Houses were among the first structures that were built, and remain the most common type of building today. The design of housing has been the subject of architecture, while from a psychological point of view the meaning of home has been a major subject of research. These two different viewpoints are combined in this research to provide a tool for designers to design based on values. First a quantitative study was carried out to match activities and spaces in the home to human values (Schwartz, 2000). This resulted in a design-tool that consists of the ten values (hedonism, self-direction, universalism, benevolence, conformity, tradition, power, and achievement) associated activities and spaces, and hierarchical graphs based on space syntax. Lastly opposing spatial features were laid over the two dimensions (openness to change vs. conservation and self-transcendence vs. self-enhancement). Subsequently this tool was used to design seven houses, which were used to find out whether the values designed in the houses were also recognised as such. Houses with values preferred by the interviewees, were chosen more often than values on the other end of the circle, indicating that the tool is of some help when certain meanings need to be communicated by design.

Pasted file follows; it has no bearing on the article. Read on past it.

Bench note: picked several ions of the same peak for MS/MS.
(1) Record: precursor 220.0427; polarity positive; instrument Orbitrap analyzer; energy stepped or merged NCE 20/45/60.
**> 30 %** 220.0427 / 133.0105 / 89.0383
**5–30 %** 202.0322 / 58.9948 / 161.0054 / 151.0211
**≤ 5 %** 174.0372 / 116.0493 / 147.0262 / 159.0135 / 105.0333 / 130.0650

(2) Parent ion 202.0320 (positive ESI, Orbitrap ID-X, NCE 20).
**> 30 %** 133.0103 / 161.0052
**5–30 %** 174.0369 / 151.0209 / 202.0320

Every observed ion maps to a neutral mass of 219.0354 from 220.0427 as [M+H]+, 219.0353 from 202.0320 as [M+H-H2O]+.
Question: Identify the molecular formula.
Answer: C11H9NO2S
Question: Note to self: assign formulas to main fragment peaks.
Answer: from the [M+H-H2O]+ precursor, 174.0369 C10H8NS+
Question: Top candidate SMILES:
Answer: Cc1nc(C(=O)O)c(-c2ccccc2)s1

|Published - 25 Aug 2015
|11th Biennial Conference on Environmental Psychology: Bridging theory and practice: inspiring the future of environmental psychology - Groningen, Netherlands
Duration: 24 Aug 2015 → 26 Aug 2015
Conference number: 11
|11th Biennial Conference on Environmental Psychology
|24/08/15 → 26/08/15
- home design